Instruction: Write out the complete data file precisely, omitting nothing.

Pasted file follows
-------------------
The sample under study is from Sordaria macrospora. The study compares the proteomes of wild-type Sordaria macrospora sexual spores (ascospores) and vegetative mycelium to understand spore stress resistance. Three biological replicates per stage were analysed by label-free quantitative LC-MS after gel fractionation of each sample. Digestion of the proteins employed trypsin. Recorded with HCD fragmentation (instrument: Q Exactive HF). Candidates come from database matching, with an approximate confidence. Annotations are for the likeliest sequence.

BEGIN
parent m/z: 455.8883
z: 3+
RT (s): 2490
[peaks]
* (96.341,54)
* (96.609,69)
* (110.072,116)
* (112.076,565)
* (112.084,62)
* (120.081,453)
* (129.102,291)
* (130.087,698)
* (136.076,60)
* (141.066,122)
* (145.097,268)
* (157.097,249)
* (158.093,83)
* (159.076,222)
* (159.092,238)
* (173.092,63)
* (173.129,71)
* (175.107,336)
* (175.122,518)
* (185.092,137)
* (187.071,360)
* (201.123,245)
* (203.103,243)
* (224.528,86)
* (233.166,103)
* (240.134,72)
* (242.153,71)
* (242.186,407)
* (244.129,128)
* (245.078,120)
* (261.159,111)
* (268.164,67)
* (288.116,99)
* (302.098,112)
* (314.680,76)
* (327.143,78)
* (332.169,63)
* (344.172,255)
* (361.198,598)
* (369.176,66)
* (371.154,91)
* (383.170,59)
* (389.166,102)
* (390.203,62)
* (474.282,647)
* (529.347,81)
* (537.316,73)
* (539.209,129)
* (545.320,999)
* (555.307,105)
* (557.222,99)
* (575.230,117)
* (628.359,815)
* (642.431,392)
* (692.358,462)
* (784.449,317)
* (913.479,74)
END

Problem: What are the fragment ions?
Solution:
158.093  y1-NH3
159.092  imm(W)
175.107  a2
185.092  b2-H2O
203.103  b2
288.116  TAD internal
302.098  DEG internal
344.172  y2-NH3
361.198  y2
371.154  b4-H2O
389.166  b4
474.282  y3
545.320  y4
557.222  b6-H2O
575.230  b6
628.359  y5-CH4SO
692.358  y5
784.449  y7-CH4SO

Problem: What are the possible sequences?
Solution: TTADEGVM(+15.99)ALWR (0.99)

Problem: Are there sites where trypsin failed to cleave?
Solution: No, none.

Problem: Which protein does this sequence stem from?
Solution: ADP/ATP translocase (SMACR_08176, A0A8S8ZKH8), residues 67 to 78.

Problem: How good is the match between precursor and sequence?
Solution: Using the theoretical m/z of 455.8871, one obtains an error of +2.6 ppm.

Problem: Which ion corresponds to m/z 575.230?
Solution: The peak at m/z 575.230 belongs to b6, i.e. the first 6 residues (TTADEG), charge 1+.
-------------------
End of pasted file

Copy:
The sample under study is from Sordaria macrospora. The study compares the proteomes of wild-type Sordaria macrospora sexual spores (ascospores) and vegetative mycelium to understand spore stress resistance. Three biological replicates per stage were analysed by label-free quantitative LC-MS after gel fractionation of each sample. Digestion of the proteins employed trypsin. Recorded with HCD fragmentation (instrument: Q Exactive HF). Candidates come from database matching, with an approximate confidence. Annotations are for the likeliest sequence.

BEGIN
parent m/z: 455.8883
z: 3+
RT (s): 2490
[peaks]
* (96.341,54)
* (96.609,69)
* (110.072,116)
* (112.076,565)
* (112.084,62)
* (120.081,453)
* (129.102,291)
* (130.087,698)
* (136.076,60)
* (141.066,122)
* (145.097,268)
* (157.097,249)
* (158.093,83)
* (159.076,222)
* (159.092,238)
* (173.092,63)
* (173.129,71)
* (175.107,336)
* (175.122,518)
* (185.092,137)
* (187.071,360)
* (201.123,245)
* (203.103,243)
* (224.528,86)
* (233.166,103)
* (240.134,72)
* (242.153,71)
* (242.186,407)
* (244.129,128)
* (245.078,120)
* (261.159,111)
* (268.164,67)
* (288.116,99)
* (302.098,112)
* (314.680,76)
* (327.143,78)
* (332.169,63)
* (344.172,255)
* (361.198,598)
* (369.176,66)
* (371.154,91)
* (383.170,59)
* (389.166,102)
* (390.203,62)
* (474.282,647)
* (529.347,81)
* (537.316,73)
* (539.209,129)
* (545.320,999)
* (555.307,105)
* (557.222,99)
* (575.230,117)
* (628.359,815)
* (642.431,392)
* (692.358,462)
* (784.449,317)
* (913.479,74)
END

Problem: What are the fragment ions?
Solution:
158.093  y1-NH3
159.092  imm(W)
175.107  a2
185.092  b2-H2O
203.103  b2
288.116  TAD internal
302.098  DEG internal
344.172  y2-NH3
361.198  y2
371.154  b4-H2O
389.166  b4
474.282  y3
545.320  y4
557.222  b6-H2O
575.230  b6
628.359  y5-CH4SO
692.358  y5
784.449  y7-CH4SO

Problem: What are the possible sequences?
Solution: TTADEGVM(+15.99)ALWR (0.99)

Problem: Are there sites where trypsin failed to cleave?
Solution: No, none.

Problem: Which protein does this sequence stem from?
Solution: ADP/ATP translocase (SMACR_08176, A0A8S8ZKH8), residues 67 to 78.

Problem: How good is the match between precursor and sequence?
Solution: Using the theoretical m/z of 455.8871, one obtains an error of +2.6 ppm.

Problem: Which ion corresponds to m/z 575.230?
Solution: The peak at m/z 575.230 belongs to b6, i.e. the first 6 residues (TTADEG), charge 1+.